starve at the grave of his master, that he might be ready at the resurrection again to carry him. A vast variety of Biblical language was also in common use, or at least sufficiently in use to be commonly understood. Faith, Repentance, Heaven and Hell, the Devil and his Angels, the heavenly Angels, Gabriel the Messenger of God, are specimens acquired from some Jewish source, either current or ready for adoption. Similarly familiar were the stories of the Fall of Man, the Flood, the destruction of the Cities of the Plain, &c. — so that there was an extensive substratum of crude ideas bordering upon the spiritual, ready to the hand of Muhammad."

Early Arabian writers inform us that when Muhammad appeared the Jews were expecting the advent of the Messiah, and used frequently to threaten their enemies with the vengeance which the coming Prophet would take upon them. This no doubt had its influence in leading some among the Arabs, especially the Banu Khazraj of Medina (as Ibn Ishaq says), to accept Muhammad as the Prophet whose advent was predicted.

Muhammad declared that he was Divinely commissioned not to found a new religion but to recall men to the "Faith of Abraham." It was natural for him, therefore, to endeavour to gain the Jews over to his side. This he attempted to do at Medina, and for some time it seemed as if he had a fair prospect of success. One step which he took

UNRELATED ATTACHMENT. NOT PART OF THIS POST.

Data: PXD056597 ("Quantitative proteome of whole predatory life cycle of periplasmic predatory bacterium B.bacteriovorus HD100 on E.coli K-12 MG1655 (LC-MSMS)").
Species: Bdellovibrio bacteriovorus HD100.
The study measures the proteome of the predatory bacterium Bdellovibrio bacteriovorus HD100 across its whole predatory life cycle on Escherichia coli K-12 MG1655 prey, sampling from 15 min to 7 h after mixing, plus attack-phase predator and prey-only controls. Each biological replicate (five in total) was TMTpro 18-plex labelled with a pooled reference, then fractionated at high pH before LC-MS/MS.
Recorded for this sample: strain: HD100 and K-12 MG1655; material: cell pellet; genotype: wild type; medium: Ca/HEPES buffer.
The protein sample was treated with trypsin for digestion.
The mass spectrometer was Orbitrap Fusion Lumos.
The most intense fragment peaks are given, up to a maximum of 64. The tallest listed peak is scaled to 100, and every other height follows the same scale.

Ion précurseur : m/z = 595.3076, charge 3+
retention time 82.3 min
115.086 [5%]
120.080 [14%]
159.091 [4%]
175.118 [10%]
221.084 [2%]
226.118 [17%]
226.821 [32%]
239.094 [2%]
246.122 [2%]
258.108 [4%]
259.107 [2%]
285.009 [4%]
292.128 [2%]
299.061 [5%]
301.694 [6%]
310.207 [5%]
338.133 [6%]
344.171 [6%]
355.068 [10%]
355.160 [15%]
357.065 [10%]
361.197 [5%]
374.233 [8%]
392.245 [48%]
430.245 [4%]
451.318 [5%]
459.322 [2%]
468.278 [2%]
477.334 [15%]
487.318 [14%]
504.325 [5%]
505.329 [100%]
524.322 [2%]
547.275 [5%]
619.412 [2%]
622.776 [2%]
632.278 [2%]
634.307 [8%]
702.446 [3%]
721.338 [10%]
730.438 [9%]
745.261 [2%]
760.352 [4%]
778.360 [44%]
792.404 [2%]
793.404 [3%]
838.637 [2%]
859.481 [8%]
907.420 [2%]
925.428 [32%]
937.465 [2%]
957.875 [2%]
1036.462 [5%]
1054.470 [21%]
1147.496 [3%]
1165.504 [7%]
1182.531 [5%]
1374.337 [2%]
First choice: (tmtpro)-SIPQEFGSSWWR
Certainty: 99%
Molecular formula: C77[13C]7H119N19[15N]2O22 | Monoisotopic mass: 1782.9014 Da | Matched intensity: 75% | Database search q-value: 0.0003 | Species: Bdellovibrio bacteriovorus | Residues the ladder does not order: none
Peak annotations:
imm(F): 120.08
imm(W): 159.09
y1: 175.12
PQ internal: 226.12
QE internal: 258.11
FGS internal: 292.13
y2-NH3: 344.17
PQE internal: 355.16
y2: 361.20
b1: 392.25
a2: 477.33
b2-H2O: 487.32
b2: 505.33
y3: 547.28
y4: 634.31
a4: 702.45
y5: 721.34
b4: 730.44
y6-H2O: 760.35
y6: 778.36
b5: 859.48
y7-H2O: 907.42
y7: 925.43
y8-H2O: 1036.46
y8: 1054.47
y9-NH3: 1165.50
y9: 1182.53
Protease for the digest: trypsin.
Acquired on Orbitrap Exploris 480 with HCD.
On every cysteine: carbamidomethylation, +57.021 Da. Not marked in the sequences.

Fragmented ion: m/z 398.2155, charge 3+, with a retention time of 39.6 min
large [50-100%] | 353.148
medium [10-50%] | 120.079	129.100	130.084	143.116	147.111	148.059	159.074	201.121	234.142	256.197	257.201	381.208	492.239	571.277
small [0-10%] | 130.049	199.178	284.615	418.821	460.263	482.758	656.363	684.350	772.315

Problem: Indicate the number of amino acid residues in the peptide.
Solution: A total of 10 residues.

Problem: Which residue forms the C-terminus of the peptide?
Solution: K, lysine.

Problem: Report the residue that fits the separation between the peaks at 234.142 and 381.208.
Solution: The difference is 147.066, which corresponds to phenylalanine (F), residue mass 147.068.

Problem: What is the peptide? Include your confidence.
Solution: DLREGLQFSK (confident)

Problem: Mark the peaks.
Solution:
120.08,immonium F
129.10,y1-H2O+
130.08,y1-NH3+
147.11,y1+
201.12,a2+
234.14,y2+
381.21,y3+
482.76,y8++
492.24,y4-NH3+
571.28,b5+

at this time shows very clearly this purpose. He adopted Jerusalem as the Qiblah of his Faith — that is to say, he directed his followers to imitate the Jewish practice by turning their faces towards Jerusalem when praying. At a later period, when he had broken with the Jews and found it more useful to conciliate the Arabs, he adopted Mecca 1 as the Qiblah, and this it has ever since continued to be amongst Muslims. But soon after his arrival in Medina, observing the Jews engaged in the observances of the Day of Atonement, he enjoined upon his own followers the same observance, adopting even the same name (in Arabic 'Ashura) by which it was known among the Jews 2. The sacrifices offered on this occasion were doubtless intended to supersede those which the heathen Arabs used to offer in the Valley of Mina during the pilgrimage to Mecca. It was not until April, A.D. 624, after his quarrel with the Jews, that Muhammad instituted the 'Idu'd Duha which festival is supposed to commemorate Abraham's sacrifice of Ishmael (as the Muslims assert). Even thus we perceive the influence of Judaism on Islam. This festival is still observed by the Muslims. Muhammad initiated the Jewish practice in offering two 3 sacrifices on

1 In Nov., A.D. 623: Surah II., Al Baqarah, 136-40.
2 When at a later period the month of Ramadan was appointed instead as a month of fasting. Muhammad did not forbid that observance of the Ashura on the tenth day of Muharram (Cf. Lev. xxiii. 27).
3 Sir W. Muir, op. cit., p. 188.